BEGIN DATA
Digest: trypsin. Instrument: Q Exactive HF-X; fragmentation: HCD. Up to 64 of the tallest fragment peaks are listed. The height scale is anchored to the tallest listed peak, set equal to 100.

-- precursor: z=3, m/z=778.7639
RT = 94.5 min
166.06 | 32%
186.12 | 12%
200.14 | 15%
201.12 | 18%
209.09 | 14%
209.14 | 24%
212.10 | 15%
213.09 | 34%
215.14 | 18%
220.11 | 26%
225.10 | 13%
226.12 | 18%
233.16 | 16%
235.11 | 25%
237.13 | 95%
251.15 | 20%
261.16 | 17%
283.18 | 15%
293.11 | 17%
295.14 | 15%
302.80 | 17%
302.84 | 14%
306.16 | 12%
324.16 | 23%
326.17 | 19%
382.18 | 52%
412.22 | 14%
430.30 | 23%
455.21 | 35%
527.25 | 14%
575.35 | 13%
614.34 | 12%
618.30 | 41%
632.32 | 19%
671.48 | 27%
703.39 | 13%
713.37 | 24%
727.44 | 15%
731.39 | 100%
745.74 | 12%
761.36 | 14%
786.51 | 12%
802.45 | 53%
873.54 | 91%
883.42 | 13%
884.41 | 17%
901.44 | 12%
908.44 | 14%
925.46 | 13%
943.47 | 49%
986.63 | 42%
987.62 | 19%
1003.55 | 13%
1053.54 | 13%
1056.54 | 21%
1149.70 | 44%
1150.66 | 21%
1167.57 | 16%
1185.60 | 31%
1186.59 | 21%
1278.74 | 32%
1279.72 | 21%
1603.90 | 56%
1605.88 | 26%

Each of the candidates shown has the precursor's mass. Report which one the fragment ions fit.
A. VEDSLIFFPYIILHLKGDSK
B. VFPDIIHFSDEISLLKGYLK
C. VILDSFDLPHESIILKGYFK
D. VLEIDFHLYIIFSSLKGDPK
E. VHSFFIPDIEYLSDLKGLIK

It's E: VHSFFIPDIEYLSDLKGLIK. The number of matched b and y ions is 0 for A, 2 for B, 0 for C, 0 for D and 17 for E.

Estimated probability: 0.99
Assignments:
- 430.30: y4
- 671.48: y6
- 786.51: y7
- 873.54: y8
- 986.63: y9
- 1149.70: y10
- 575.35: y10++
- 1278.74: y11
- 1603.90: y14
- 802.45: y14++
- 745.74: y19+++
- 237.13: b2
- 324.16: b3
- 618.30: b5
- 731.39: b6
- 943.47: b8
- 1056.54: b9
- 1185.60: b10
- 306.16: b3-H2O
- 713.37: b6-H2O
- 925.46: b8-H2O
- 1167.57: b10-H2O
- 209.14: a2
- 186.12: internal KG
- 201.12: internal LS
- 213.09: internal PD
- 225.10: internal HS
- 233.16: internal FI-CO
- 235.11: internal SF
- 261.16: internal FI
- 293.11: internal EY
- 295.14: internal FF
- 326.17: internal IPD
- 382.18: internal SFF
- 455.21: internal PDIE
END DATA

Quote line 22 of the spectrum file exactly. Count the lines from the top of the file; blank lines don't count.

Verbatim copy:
293.11 | 17%